This is a partial transcript of "The Big Story With John Gibson," February 6, 2005, that has been edited for clarity.

JOHN GIBSON, HOST: New violent protests are taking place across Asia and the Middle East over the publication of those cartoons depicting the Prophet Muhammad. From India to Iran to Indonesia, angry Muslims are throwing rocks, fighting with cops and even attacking embassies. So why all this violence months after the caricatures were first published?

Let's ask Abdel Bari Atwan. He is the editor of Al-Quds newspaper.

So Mr. Atwan, I understand that the Prophet Muhammad is not supposed to be depicted. Nonetheless, this mass outpouring of anger seems a bit over the top considering these were sort of dumb cartoons.

ABDEL BARI ATWAN, AL-QUDS EDITOR: Because it was actually insulting cartoons. You are insulting the prophet of a billion-and-a-half Muslims all over the world.

GIBSON: But right on this very day in New York City in a gallery there is a picture of Jesus Christ depicted as bin Laden. You don't see any reaction of the sort. I mean, there seems to be something extra going on here. What is it?

ATWAN: Actually, because every religion is different from the others, you cannot actually compare Christianity with Islam or the reaction of Muslim people and the Muslim world with the reaction of American people in New York. If you have these pictures, for example, in Egypt where the Coptic community is extremely sensitive about their religion, I don't think it will pass quietly like this.

So it is different from different parts of the world. We cannot compare the religion or the two people or the reaction of people in New York like the reaction of people in Karachi or Islamabad or in Lebanon. It is different. And this is very, very insulting images and, you know, the newspaper was insisting to reproduce it again despite the protest of the Muslim community in Denmark. So, there was a deliberate insult from their side and that's why.

GIBSON: Mr. Atwan. You live in London.

ATWAN: Yeah.

GIBSON: You understand the concept of free speech in western societies. And you understand that the whole idea behind free speech is to tolerate speech you hate. So, what exactly is the problem here?

ATWAN: You know, the problem is, you know, there are limits for the free speech. We knew that and you know that in your station. You do not publish everything. You don't show everything. There are codes of ethics in every station or every newspaper and that's why, for example, in Britain here, they believe in freedom of speech but they did not reproduce these kinds of images because they know it's insulting.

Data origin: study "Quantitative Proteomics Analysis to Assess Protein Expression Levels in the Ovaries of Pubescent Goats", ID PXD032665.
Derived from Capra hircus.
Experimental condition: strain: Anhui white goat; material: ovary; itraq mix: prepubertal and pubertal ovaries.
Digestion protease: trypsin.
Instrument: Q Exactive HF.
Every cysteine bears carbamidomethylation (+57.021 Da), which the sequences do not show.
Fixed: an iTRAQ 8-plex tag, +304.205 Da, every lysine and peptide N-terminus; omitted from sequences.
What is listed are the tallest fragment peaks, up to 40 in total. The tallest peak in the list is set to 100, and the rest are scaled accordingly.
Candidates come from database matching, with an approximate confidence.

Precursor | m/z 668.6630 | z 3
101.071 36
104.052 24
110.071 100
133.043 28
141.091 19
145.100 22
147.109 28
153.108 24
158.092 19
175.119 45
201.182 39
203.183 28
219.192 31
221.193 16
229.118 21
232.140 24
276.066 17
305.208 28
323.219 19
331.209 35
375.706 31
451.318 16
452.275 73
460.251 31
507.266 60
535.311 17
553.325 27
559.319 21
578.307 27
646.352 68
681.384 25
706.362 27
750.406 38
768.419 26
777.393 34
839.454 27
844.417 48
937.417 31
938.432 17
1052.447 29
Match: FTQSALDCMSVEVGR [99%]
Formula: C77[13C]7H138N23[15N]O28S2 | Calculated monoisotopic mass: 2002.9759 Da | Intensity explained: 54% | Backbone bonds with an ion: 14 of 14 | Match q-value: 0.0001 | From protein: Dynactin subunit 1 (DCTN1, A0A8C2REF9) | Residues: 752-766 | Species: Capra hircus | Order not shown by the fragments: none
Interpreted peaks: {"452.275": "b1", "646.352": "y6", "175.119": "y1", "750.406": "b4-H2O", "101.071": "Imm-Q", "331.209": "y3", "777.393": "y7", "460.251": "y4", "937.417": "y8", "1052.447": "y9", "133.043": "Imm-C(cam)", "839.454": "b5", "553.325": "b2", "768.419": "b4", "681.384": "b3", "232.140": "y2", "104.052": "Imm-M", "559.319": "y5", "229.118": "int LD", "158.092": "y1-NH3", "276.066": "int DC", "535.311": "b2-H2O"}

GIBSON: The BBC showed them.

ATWAN: No. They didn't show them in their television. Maybe it was on the Web site and it was removed after that.

GIBSON: But Mr. Atwan, you know the reason this happened in Denmark was that somebody was doing a book about the Prophet Muhammad for westerners, for western kids and they wanted somebody to make these pictures and they couldn't find anybody who would make the pictures. They were afraid. So the newspaper was trying to prove that there is such a thing as free speech in Denmark. Well, it appears there is not. I mean, do you take the position that the Muslim rioters have defeated free speech in Europe?

ATWAN: No. They didn't. You know, as I said, every religion, it has its own taboos and it's absolutely acceptable and we should respect that. For example, in your station you don't show the dead bodies of the American soldiers in Iraq. Why don't you put them down and parade them the way you parade the bodies of ...

GIBSON: But if we did, there wouldn't be rioting in the streets, Mr. Atwan. Nobody's embassy would be torched. Nobody would recall their ambassadors. You wouldn't have entire country's products removed from other countries even if something offensive happened. The kind of thing we have seen in the Muslim world suggests there is a tendency toward violence among Muslims that doesn't exist among other people.

ATWAN: You know, in people, anti-globalism in Detroit and in Rome and other place, they demonstrated and we had the violence. So it is not only this administration and this violence is not only for Muslims. It is your people also demonstrating against world trade treaty and you know that — or World Trade Organization and there were casualties.

So it is not only Muslims causing violence. It is your people doing that also.

(CROSSTALK)

GIBSON: Abdel Bari Atwan, editor of Al-Quds newspaper, thank you very much. I hope you were able to explain your point of view. Thank you.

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